31 Days of Hallowe’en 2022, Day 28: The Vampire Bat [1933]

I shouldn’t let a year slip by without including at least one classic (read: B&W or silent) horror. But for the life of me I need to watch it during the day – though not for the reason you might think. It’s because the copy that exists (at least on YouTube but presumably it’s among the best) has the sound mixed in such a way that the dialogue is whisper-quiet but the screams are astronomically loud. So, at 2am, I sort of had to watch this like it was a silent film. My fault for showing my friends the brilliant Little Monsters at midnight my time and not having yet seen a fresh film for that night.

The Vampire Bat, directed by Frank R. Strayer, concerns a small European village (populated by Americans with those vintage semi-English Frasier accents) which suffers an attack. The locals become convinced the perpetrator is a vampire since they’ve apparently already had a brush with this before (??), and suspect, naturally, the town’s loner, who also happens to be developmentally challenged, solely because he is a bit weird and thinks that bats are cute. Fuck you, townspeople. That’s all of us! Even post-covid!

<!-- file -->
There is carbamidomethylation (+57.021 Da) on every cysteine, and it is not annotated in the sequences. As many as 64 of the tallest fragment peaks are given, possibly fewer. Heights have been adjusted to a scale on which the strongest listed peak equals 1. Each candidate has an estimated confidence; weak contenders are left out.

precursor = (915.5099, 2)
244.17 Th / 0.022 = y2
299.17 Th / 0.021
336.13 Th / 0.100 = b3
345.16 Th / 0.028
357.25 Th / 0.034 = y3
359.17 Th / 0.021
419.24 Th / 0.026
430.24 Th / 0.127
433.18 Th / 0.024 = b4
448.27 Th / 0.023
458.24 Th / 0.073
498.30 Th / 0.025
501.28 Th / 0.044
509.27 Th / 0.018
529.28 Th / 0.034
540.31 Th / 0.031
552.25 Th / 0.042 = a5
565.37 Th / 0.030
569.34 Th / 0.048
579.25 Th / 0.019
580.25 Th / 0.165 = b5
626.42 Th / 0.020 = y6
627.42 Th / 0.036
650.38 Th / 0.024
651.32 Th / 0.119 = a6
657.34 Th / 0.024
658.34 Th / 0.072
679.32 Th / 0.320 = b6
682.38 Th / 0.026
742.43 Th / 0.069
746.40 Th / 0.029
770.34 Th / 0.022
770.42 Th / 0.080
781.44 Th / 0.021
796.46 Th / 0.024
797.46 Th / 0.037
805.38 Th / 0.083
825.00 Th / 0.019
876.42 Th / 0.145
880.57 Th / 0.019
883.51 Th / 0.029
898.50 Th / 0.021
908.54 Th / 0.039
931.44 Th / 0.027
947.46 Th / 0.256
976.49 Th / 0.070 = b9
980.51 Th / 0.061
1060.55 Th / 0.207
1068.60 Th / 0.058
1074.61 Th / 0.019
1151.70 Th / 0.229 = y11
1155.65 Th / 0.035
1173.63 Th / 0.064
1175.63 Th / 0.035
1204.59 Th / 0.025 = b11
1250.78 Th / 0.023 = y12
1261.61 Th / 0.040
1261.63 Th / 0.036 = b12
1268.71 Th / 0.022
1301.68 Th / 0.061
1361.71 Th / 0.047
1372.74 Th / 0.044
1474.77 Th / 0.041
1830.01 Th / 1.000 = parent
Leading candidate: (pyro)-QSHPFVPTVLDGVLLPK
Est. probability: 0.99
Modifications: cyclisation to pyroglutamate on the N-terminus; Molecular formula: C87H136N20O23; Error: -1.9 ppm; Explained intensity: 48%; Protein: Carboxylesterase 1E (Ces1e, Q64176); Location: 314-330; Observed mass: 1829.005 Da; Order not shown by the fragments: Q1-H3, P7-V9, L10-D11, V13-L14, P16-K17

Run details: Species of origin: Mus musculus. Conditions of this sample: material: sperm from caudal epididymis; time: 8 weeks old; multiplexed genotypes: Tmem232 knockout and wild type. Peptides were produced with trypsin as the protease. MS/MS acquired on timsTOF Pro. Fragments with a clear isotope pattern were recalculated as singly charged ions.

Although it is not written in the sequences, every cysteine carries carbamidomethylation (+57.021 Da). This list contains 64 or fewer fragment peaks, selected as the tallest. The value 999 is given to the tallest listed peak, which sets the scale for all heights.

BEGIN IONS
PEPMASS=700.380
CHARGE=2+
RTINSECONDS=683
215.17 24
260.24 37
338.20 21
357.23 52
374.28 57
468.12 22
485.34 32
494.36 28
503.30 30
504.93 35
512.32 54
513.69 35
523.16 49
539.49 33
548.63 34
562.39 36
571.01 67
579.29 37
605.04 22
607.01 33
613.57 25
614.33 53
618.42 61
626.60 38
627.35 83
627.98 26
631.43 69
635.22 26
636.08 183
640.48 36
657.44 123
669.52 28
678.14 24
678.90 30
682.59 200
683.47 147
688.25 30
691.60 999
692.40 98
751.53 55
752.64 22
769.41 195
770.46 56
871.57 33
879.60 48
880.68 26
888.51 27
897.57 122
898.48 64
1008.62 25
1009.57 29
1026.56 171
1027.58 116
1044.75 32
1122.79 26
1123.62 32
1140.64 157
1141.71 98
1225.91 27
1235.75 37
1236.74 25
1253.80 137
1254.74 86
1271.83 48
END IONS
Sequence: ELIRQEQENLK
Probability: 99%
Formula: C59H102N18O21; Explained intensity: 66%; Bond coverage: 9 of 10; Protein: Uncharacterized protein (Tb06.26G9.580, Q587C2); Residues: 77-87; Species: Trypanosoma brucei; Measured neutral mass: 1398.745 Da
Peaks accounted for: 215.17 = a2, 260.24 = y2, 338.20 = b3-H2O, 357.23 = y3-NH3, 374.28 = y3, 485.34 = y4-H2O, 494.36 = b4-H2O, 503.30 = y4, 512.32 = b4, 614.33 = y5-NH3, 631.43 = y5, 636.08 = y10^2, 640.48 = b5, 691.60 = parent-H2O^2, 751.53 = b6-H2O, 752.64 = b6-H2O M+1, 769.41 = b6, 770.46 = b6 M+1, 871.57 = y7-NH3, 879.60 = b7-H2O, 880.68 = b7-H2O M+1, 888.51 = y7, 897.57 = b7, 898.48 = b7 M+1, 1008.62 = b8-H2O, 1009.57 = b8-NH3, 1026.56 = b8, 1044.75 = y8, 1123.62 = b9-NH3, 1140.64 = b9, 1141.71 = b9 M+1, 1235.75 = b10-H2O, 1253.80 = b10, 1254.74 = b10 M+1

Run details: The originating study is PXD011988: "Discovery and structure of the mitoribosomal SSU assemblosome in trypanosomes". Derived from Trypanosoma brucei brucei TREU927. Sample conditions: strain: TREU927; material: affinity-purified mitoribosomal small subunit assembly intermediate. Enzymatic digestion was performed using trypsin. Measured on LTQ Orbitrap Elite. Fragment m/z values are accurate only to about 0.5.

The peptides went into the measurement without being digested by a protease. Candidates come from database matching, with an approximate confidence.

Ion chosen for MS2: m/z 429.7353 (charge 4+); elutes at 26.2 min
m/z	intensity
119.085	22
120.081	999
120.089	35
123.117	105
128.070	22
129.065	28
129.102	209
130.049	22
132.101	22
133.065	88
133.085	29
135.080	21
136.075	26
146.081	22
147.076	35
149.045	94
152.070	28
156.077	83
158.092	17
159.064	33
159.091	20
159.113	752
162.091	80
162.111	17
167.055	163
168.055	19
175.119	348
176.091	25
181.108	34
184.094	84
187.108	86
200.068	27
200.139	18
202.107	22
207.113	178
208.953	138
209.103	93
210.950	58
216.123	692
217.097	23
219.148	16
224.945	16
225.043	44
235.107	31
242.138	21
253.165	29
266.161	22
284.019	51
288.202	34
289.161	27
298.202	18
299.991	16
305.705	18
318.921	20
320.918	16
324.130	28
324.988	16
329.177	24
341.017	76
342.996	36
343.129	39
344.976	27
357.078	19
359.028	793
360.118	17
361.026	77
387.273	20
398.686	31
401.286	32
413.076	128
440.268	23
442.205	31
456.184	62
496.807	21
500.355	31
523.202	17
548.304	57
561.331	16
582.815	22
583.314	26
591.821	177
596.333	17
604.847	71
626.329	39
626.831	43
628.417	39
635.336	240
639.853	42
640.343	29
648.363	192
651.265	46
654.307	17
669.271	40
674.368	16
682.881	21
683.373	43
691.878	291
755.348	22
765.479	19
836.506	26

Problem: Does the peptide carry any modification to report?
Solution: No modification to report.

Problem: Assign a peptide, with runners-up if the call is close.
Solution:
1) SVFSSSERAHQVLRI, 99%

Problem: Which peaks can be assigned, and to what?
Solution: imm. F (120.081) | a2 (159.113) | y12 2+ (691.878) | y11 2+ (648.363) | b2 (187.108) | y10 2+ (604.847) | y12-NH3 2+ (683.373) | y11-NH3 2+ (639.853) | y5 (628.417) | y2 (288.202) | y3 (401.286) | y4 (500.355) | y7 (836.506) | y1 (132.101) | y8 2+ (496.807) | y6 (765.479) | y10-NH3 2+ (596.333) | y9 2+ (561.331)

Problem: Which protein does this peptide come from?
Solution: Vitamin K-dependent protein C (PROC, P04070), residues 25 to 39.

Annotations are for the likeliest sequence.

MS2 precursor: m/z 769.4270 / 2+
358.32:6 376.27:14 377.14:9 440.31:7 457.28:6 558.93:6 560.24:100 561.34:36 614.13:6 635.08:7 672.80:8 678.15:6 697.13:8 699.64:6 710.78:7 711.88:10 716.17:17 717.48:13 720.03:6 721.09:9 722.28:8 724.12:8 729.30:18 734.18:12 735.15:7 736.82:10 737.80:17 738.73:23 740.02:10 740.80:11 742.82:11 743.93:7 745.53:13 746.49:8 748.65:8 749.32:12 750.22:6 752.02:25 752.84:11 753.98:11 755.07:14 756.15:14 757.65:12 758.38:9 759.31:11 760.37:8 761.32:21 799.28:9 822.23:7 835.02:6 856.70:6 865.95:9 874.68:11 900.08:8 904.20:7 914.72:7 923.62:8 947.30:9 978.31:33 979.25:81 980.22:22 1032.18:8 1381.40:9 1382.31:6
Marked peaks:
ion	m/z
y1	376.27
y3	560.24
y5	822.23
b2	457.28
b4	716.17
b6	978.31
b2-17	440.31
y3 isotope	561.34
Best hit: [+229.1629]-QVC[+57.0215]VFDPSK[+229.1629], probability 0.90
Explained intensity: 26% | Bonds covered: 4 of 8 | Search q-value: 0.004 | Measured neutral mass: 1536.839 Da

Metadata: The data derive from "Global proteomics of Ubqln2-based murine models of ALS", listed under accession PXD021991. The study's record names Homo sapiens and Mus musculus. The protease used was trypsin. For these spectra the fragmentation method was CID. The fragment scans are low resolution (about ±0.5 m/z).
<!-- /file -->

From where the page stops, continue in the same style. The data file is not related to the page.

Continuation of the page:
It’s definitely got that 1930s pacing and the pre-Code spooks may have been shocking back then but unfortunately do pale in comparison to the stuff we get nowadays. But the acting is decent, and Fay Wray is distractingly beautiful as Ruth, but it seems like she doesn’t have much to do while the men do the Important Stuff. The scene-stealer for me was Maude Eburne, who plays Ruth’s hypochondriac aunt Gussie. She’s an eccentric joy to watch. Sympathetic, too, is Dwight Frye as Hermann, the bat-loving outcast.

Definitely one worth checking out if you want more vampire films, but expect a little less Hammer and a little more Scoob.

Score: πŸŽƒπŸŽƒπŸŽƒ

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